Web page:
corpus spongiosum, but it soon
gains and continues to occupy
the middle of that body.

According to the observations of Retterer, which are founded mainly upon a study of
the development of the organ, the glans penis is only formed as to the part immediately
encircling the urethra by true corpus spongiosum, the greater portion being developed
from integumental tissue, which has become very vascular and cavernous, and which
has united with the anterior ends both of the corpora cavernosa and of the corpus
spongiosum ; the vascular connection with the latter being however by far the most

Structure. This is essentially the same as that of the corpora cavernosa, but
with a much less developed fibrous framework. Like the corpora cavernosa, it is
distended with blood during erection, but it never acquires the same rigidity. The
fibrous tunic (fig. 260, 1) is much thinner, is less white in colour, and contains more
elastic tissue ; the trabeculse are finer and more equal in size ; the areolse are smaller,
more uniform, and directed for the most part with their long diameter in the line of
that of the penis ; in the glans, the meshes are smallest and most uniform. Plain
muscular fibres immediately surround the canal of the urethra, and also form part of
the external coat of the spongy substance.

Blood-vessels. Arteries. A considerable artery derived from the internal
pudic enters the bulb on each side, and supplies the greater part of the spongy body,
sending branches as far as the glans penis, but this part is chiefly supplied by
branches from the arteria dorsalis. Besides these, there is another but much smaller
branch of the pudic artery, entering the bulb on the upper surface, about an inch
from its posterior extremity, and running forwards in the corpus spongiosum to the
glans (Kobelt). The arteries open into the venous spaces chiefly if not entirely by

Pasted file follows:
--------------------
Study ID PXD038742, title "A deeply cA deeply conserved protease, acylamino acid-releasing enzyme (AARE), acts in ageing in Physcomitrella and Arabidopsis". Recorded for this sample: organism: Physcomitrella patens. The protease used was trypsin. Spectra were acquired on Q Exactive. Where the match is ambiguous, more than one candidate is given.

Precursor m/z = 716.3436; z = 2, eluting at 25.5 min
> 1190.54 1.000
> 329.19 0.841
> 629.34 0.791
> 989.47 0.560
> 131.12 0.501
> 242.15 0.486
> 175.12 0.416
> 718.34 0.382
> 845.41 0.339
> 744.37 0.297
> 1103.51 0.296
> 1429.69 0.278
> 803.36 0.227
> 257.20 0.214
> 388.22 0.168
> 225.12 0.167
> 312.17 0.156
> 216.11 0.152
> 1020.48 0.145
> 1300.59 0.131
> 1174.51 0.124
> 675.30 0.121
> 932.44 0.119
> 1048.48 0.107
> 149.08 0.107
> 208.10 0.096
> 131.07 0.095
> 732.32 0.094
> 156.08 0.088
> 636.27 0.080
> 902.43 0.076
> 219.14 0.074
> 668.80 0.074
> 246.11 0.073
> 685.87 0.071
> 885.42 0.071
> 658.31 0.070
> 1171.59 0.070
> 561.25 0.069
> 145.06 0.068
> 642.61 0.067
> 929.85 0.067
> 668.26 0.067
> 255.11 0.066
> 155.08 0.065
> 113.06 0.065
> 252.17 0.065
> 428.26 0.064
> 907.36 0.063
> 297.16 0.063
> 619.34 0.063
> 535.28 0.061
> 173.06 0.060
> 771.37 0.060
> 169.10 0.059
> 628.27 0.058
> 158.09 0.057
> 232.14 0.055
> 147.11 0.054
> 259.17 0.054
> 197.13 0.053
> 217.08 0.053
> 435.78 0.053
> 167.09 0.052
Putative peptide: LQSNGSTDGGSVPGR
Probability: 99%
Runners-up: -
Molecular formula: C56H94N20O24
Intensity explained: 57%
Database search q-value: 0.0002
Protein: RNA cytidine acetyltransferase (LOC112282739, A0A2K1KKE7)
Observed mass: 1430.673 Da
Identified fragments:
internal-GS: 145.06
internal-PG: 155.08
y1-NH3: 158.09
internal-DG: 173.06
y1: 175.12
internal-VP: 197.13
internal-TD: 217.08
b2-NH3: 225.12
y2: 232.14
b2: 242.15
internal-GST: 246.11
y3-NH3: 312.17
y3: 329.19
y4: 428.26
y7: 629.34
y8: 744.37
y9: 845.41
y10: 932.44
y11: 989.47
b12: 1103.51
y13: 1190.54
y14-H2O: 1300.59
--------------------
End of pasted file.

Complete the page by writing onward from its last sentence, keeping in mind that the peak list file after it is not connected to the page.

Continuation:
the intervention of capillaries. Veins issue from the glans and adjoining part of
the spongy body, to end in the vena dorsalis penis ; those of the rest of the spongy
body for the most part pass backwards through the bulb, and end in the prostatic


and pudic venous plexuses ; some emerge from beneath the corpora cavernosa,
anastomose with their veins, and end partly in the cutaneous veins ^ the penis and
scrotum, and partly in the pudic and obturator veins.

The lymphatics of the penis form a dense network on the skin of the glans
and prepuce, and also underneath the mucous lining of the urethra. They pass
chiefly into the inguinal glands. Deep-seated lymphatics are also described as
issuing from the cavernous and spongy bodies, and passing under the pubic arch
with the deep veins, to join the lymphatic plexuses in the pelvis.

The nerves of the penis are derived from the dorsal and superficial perineal
branches of the pudic nerve and from the hypogastric plexus of the sympathetic.
The former are distributed to the skin and mucous membrane, the latter entirely
to the cavernous and spongy bodies. Simple and compound end-bulbs (genital
corpuscles) occur numerously on the nerves of the penis, and Pacinian bodies have
been found on the nerves of the glans (see Yol. I., Part 2, p. 338).


The male urethra extends from the neck of the bladder to the extremity of the
penis. Its total length when moderately stretched is about 8| inches (20.4 c.m.),
but it varies with the length of the penis, and the condition of that organ. Except
during the passage of urine or semen the walls of the canal are in close apposition,
the outline of the urethral cleft being vertical in the glans penis, transverse in the
body of the penis, and crescentic about the middle of the prostatic part. Its
diameter when moderately distended differs at different parts, as will be stated more
particularly hereafter. The tube consists of a continuous mucous membrane,
supported by an outer layer of submucous tissue connecting it with the several parts
through which it passes. In the submucous tissue there are, throughout the whole
extent of the urethra, two layers of plain muscular fibres, the inner fibres disposed
longitudinally, and the outer in a circular direction. The urethra may be divided
into two parts, a urinary and a uro-genital. The urinary portion is about half an
inch in length and extends from the vesical orifice to the openings of the common
ejaculatory ducts. The uro-genital part, as its name implies, serves as a channel
for both the urine and the spermatic fluid. It comprises the remaining and much
the longer division of the urethra.

More commonly, however, the urethra is described under the three divisions of
the prostatic, membranous or muscular, and spongy or penile portions.